At around two dollars per filet, the Cattlemen’s Ranch Bacon Wrapped Chuck Tender Filet is about what you pay for. Even with proper pampering, this is still a cheap-quality meat that is on the lower end of taste and texture. We wouldn’t recommend trying to build a party menu around it, but if you’re a carnivore wanting a budget grilling experience, you can’t beat the price. If, on the other hand, you want a more gourmet entree, consider some of Aldi’s more premium steak offerings.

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About Joshua

Joshua is the Editor-in-Chief of Aldi Reviewer. He is also a writer and novelist. You can learn more about him at www.joshuaajohnston.com.

10 Comments

  1. I had this last night not realizing it was chuck. Fofired good price for filet. Had gristle in them. I thought ok let me get th3 oackage out so I can take back to store and say something. Well it says chuck on it. I didn’t notice that. Oh well. Wasn’t the worst thing I ate. I’m actually not a fan of filet mignon but my mother is and I’m trying to eat more leak steak so I grabbed them since the price was right.

  2. Had these last night. Pan fried and finished in the broiler to medium.

    One was kinda an off cut, didn’t really good it’s shape well. It was tasty but chewy. The other was great. Perfect shape, and really tender meat beyond what I expected for the price. We’ll almost certainly try these again.

  3. While not strictly a problem, these small “filets” are created from scraps of meat and fused in a mold with what is termed “Meat Glue.” That is the reason for the ingredient list. 😉 Aldi is now carrying them, but even restaurants serve them and do not tell the customers what they are really eating.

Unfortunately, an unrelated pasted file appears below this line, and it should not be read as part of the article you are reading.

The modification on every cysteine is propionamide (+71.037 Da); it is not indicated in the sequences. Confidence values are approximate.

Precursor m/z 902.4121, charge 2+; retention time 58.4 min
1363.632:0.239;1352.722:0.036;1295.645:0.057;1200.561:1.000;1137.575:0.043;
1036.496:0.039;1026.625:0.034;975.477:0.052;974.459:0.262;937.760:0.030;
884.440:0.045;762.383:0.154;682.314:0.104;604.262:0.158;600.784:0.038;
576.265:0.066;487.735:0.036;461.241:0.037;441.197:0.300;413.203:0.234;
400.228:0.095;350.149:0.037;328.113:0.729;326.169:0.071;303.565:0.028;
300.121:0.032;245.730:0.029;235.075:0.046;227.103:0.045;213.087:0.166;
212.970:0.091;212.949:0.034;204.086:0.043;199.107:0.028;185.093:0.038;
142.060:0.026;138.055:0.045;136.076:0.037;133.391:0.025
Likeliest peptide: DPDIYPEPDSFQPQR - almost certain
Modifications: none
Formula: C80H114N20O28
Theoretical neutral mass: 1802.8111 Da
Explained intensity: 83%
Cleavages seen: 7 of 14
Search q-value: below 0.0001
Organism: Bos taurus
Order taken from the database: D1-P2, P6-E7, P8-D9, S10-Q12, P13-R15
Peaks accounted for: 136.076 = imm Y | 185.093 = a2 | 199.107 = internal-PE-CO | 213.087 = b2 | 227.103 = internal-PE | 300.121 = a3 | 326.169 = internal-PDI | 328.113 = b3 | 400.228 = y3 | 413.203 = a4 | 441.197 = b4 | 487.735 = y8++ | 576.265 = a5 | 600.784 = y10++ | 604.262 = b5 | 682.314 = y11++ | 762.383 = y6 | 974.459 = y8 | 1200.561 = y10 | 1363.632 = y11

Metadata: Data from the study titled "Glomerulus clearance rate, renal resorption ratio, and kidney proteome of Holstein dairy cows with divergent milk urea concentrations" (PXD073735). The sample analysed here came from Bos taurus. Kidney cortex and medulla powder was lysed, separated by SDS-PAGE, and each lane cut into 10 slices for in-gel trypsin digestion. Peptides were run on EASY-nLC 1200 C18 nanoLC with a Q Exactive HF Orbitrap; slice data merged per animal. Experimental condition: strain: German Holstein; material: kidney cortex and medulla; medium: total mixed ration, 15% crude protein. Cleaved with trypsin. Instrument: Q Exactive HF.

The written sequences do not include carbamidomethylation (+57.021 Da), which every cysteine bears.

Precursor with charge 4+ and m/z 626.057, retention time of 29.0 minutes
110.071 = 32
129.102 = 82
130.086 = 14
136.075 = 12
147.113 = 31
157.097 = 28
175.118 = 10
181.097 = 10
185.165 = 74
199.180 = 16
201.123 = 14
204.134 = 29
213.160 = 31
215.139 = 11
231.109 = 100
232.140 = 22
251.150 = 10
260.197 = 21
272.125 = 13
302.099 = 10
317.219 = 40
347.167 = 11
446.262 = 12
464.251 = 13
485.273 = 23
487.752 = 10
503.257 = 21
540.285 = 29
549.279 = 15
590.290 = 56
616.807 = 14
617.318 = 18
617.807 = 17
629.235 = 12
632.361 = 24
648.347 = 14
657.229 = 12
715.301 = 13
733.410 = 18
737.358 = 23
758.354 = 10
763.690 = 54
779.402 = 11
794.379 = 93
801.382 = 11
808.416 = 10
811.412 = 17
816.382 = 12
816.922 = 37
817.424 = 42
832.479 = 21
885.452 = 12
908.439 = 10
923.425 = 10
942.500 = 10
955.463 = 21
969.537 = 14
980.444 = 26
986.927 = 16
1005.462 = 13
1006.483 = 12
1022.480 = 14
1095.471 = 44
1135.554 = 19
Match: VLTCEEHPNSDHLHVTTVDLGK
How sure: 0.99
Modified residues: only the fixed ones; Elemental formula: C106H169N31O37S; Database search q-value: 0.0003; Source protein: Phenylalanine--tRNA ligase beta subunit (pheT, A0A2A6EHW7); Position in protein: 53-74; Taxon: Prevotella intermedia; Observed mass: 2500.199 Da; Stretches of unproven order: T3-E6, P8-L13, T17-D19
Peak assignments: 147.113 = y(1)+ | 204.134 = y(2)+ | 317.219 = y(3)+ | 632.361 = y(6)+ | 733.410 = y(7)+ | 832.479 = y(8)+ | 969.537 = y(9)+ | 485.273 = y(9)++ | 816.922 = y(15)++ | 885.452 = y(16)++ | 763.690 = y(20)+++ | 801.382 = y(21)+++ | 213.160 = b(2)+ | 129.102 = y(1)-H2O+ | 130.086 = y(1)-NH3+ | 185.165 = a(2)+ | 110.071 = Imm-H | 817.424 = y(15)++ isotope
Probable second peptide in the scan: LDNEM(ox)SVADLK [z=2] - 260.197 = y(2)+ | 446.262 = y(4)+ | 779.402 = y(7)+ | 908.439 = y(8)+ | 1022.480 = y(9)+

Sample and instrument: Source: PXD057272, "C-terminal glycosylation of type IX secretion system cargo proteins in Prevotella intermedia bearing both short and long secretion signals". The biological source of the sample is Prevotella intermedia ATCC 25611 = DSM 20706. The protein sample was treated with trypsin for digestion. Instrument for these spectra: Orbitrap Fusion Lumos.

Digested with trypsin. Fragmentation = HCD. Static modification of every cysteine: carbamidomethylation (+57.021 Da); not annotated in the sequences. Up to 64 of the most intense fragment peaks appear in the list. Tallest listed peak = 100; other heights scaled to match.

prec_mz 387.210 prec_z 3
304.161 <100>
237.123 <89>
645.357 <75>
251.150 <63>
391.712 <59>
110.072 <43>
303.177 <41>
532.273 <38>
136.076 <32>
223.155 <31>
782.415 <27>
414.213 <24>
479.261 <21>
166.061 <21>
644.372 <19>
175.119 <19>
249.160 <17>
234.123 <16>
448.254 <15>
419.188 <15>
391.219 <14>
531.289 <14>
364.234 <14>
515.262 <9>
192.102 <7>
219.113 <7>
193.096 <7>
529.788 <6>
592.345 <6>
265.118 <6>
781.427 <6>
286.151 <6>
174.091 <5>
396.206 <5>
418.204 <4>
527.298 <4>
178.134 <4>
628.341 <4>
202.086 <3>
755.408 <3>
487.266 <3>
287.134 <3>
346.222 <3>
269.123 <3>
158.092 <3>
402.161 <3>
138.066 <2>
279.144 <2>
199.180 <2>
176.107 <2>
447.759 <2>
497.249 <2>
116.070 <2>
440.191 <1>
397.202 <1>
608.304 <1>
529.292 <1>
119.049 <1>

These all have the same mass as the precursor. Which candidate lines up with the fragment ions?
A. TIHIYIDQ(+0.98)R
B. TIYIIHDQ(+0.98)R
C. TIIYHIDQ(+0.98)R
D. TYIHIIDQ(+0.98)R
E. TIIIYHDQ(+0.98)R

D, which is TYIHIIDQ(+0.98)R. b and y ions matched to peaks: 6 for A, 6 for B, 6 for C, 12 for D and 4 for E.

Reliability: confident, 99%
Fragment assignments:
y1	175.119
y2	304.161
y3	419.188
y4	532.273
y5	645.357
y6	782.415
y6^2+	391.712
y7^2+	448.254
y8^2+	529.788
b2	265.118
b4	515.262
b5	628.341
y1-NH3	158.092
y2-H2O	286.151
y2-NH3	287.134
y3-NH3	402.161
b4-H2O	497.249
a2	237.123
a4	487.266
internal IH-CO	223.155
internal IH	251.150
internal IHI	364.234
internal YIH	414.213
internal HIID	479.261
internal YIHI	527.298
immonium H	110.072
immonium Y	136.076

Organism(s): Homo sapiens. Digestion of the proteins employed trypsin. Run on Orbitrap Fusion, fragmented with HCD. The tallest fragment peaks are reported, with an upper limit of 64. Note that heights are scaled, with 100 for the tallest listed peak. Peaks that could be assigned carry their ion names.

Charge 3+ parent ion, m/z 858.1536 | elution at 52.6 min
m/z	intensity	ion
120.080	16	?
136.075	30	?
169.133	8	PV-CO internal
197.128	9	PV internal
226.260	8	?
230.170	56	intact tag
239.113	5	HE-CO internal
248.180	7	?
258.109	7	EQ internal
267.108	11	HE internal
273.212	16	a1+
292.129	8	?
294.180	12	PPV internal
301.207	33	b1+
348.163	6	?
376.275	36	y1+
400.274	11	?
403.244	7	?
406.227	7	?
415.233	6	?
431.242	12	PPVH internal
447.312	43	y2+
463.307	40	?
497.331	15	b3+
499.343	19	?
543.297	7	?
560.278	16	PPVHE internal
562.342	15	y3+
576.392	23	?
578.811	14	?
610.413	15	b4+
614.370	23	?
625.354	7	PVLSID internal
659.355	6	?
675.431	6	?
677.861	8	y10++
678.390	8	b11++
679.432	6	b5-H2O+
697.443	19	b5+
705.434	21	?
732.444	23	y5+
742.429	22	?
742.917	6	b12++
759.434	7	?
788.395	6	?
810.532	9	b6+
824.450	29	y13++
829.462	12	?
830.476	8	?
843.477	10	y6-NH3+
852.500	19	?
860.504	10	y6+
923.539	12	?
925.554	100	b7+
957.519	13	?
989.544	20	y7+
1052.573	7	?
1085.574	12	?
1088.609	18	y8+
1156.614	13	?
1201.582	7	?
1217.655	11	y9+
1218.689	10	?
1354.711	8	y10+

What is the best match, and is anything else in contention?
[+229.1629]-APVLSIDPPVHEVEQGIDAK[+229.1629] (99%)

The most important thing to remember when cooking a “filet” or “steak” made with MEAT GLUE, is that it is cooked to internal temp of at least 155°. Some would say hotter, but the “steak” needs to be left to rest for ~10 minutes to finish cooking. Do not order one rare, like you would not order a burger rare unless you are playing Russian Roulette.

    To make these affordable “filets” or “steaks,”, scrap pieces of meat are fused together with this enzyme, so it is no cleaner than ground beef, as the e-coli on the surface of all those pieces ends up in the center- unlike a regular cut of beef like a true filet or steak, which can be rinsed off or just grilled without rinsing and the outer e-coli is burned away…

    A couple links for you to just be aware before you buy and cook:
    https://nutritionfacts.org/2015/04/16/what-is-meat-glue/

    http://www.molecularrecipes.com/hydrocolloid-guide/transglutaminase-meat-glue/

    And here is a hyperbole example: http://goodfullness.com/he-bought-a-steak-from-the-grocery-store-but-then-he-notices-this-inside-the-meat/

    Needless to say, fusing (Gluing) scraps of meat together into a “filet” or “steak” makes it difficult to cut the meat against the grain, no?

    BTW, the 2-pack of Ribeye steaks I purchased from Aldi last week ($6.49/lb) were the best steaks we have had in about 15 years, since a nice, REAL steakhouse near us closed down. Our kids were in awe, as they hadn’t had a steak like this in their lives, Ha ha! Aldi for the WIN!

  4. why is there no expiration date on these?

  5. Purchased at Aldies, absolutely terrible, never again.

  6. Was given a 2 pack along with assorted groceries as a thank you. I don’t know if I should have froze them. The date is still good but don’t know if safe. It’s in hard plastic container. It has been I refrigerator for over a week.

  7. I dropped these into my sous vide at 133f for a day and a half and it was delicious. Very tender when cooked that way. Very flavorful.

    • Hi, we also use a sous vide. Did you preseason them and reseal in a bag or just dropped them in as packaged? Thanks!